Sprint Unlimited 8 p.m., WCCB

New twist on Sprint Unlimited puts drivers in the dark

February 16, 2013 

jutter@charlotteobserver.com

Talk about having to deal with a lot of unknowns.

Until hours before the start of Saturday night’s Sprint Unlimited, drivers will not even know how they line up for the 75-lap, three-segment non-points event which serves as the unofficial start to the 2013 NASCAR season.

That isn’t the only thing they won’t know.

Fan voting will also determine whether – or what – kind of pit stop will take place, and whether any or up to six drivers will be eliminated from competition during the race at Daytona International Speedway.

Throw in the fact drivers had only a handful of practice laps on Friday to prepare in their 2013 model cars – and that included a five-car wreck – the only predictable outcome is there will be a winner.

At least there should be.

From testing in January – which also included a wreck – it became clear bump-drafting in the new cars would be a big question mark this season. The use of bump-drafting has become a defining characteristic of superspeedway racing in recent years.

The wreck in January testing came when Dale Earnhardt Jr. attempted to engage in the practice and triggered a 12-car accident.

Tony Stewart believes drivers will test the limits both Saturday night and in next Thursday’s qualifying races.

“I think having Saturday and Thursday night’s races is good. The logic if you push a guy, it picks the guy up and wrecks him, doesn’t make guys want to do that much if that’s the end result,” Stewart said.

“You’ll see somebody try it. Somebody’s bound to try it again. Just because it didn’t work the first time doesn’t mean somebody else isn’t going to try it.”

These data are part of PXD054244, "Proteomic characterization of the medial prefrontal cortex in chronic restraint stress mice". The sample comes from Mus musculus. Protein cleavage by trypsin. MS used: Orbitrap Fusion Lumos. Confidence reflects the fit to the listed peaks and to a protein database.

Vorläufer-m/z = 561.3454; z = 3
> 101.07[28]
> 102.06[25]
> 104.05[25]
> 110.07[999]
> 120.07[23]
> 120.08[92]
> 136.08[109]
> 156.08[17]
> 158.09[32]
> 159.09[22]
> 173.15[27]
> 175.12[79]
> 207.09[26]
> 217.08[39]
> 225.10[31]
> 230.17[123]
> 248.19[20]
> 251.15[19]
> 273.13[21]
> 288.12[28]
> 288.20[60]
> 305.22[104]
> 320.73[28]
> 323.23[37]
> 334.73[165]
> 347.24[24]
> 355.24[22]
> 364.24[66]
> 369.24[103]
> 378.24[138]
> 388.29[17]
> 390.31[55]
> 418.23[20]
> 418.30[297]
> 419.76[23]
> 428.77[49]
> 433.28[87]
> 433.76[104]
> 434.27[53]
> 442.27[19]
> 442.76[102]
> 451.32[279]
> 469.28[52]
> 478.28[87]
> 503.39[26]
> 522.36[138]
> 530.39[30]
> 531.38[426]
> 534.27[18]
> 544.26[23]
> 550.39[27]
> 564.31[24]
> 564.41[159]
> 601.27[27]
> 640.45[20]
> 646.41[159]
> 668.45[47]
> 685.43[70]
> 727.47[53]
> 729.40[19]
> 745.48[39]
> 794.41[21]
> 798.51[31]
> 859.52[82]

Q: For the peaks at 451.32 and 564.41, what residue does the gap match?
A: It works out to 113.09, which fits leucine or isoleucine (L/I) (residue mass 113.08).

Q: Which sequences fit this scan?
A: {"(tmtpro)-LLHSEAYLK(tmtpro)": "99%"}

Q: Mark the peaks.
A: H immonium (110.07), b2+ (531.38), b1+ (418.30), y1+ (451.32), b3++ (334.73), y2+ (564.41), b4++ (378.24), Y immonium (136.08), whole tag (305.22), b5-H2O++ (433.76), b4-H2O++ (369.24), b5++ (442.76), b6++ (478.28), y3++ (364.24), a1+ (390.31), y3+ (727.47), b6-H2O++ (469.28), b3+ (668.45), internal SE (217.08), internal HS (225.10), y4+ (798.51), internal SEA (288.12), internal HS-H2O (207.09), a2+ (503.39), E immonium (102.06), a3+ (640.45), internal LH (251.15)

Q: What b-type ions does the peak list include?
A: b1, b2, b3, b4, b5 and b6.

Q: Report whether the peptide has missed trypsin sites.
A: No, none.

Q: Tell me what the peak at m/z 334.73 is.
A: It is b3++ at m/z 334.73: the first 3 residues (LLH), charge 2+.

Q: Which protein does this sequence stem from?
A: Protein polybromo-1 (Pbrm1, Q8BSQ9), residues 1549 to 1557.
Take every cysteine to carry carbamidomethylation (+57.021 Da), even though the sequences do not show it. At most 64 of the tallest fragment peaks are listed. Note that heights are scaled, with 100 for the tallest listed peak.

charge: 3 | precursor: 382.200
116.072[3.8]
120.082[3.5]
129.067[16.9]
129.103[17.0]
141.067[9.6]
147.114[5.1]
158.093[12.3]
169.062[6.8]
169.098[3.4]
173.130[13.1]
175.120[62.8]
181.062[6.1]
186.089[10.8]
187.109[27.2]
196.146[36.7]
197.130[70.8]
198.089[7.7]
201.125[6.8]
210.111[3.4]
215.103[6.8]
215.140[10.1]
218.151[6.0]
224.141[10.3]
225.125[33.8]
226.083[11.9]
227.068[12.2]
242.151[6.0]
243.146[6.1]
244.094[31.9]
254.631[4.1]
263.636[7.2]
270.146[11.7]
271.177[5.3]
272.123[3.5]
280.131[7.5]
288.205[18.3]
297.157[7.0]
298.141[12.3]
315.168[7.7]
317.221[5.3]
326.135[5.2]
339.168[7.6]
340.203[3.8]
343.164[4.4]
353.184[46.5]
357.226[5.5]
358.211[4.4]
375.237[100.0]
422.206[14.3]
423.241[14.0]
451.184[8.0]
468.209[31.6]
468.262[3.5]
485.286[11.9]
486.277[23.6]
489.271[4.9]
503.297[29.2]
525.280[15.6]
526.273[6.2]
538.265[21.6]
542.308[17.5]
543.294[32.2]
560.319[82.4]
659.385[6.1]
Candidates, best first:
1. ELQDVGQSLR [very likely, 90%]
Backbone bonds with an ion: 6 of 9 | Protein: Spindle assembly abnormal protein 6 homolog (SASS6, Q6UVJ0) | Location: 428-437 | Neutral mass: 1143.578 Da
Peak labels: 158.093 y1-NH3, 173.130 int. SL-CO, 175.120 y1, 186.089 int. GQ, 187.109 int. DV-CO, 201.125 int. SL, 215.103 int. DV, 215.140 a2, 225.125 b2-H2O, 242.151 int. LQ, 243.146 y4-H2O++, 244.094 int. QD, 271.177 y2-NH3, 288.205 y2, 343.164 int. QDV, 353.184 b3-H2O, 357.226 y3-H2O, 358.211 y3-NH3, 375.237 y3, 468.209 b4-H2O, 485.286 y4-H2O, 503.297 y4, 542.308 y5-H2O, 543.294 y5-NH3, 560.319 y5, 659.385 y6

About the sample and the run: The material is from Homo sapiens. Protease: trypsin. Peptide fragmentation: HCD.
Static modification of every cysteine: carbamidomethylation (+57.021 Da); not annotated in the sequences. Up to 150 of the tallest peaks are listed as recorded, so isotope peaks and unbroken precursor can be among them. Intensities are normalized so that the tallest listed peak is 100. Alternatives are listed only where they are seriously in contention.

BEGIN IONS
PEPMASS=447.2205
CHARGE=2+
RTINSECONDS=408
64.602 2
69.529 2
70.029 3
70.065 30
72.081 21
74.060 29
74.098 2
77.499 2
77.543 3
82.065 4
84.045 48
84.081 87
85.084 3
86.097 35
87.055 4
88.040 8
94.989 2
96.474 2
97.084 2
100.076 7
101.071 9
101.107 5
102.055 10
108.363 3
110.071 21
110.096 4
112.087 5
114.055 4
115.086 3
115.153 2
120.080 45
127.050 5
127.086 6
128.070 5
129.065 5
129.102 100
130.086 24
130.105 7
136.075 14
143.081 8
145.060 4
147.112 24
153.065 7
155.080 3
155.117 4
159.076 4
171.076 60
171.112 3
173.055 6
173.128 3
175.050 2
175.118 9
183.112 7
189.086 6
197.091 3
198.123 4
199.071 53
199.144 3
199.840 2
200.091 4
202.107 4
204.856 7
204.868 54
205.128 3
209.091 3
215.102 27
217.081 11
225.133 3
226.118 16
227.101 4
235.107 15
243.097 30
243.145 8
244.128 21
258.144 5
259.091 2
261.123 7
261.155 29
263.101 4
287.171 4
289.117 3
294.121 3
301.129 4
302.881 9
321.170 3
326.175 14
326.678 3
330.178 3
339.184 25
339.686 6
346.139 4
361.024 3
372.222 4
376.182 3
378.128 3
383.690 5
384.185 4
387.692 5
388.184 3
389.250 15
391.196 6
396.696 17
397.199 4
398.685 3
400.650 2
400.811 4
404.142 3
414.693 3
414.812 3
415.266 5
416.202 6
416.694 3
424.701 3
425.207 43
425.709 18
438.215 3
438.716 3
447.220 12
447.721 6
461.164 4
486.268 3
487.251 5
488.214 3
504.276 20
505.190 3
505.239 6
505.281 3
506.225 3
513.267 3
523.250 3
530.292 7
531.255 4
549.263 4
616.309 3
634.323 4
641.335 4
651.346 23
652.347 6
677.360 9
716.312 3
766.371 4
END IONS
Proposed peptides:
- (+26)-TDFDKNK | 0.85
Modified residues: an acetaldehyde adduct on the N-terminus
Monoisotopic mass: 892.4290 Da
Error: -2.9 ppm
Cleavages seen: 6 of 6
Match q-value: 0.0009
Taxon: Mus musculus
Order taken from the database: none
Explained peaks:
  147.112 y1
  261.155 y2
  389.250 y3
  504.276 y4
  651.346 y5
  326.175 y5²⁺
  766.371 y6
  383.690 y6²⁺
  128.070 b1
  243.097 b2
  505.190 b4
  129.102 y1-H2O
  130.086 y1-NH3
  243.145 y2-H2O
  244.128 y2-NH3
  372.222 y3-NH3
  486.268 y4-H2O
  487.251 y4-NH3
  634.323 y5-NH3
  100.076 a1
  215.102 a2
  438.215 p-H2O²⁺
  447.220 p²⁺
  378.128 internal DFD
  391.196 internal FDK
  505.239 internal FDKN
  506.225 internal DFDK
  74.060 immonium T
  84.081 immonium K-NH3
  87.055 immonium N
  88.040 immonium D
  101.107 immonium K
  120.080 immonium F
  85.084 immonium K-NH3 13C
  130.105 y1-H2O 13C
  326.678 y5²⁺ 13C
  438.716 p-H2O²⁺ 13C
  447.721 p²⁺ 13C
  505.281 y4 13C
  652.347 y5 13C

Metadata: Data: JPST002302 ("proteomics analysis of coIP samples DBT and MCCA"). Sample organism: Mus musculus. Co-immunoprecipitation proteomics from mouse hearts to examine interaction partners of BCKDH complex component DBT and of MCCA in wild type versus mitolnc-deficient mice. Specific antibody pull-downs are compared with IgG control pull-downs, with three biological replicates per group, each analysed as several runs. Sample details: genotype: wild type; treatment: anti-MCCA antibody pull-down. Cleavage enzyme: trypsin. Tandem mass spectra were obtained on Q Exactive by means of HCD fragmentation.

In Friday’s first practice, Matt Kenseth came down in front of Kurt Busch exiting Turn 4, which triggered a five-car collision that also collected Carl Edwards, Juan Pablo Montoya and Mark Martin.

Martin, Edwards and Busch will use backup cars in Saturday night’s race.

“It is pretty frustrating. The silver lining for us is that last year we came down here and we sat on the pole for the 500, and everything was cool and smooth and our year went terrible,” Edwards said.

“Hopefully, this is all our bad luck.”

Kyle Busch and Kevin Harvick have dominated the preseason race. Busch won the past two seasons and Harvick won in 2009 and 2010 in the event previously known as the Budweiser Shootout.

“It’s a very interesting format this year. Sprint has done a good job in coming up with something new and interesting for the fans,” Harvick said. “I think as we go through the night you’ll be able to see some different things happen and it will all be from a fan vote.

“I’m just looking forward to getting on the race track and the information that we’ll gather for the next week in knowing what to expect.”

There’s no question the 19 drivers entered in Saturday night’s race will have some advantage on the rest of the 500 field, if only the track time.

After wrapping up Friday night’s practice session, driver Martin Truex Jr. posted a note on his Twitter account encouraging fans to tune in.

“Ready to go racing. Can’t wait for tomorrow night! It’s going to be wild and unpredictable – don’t miss it!!!”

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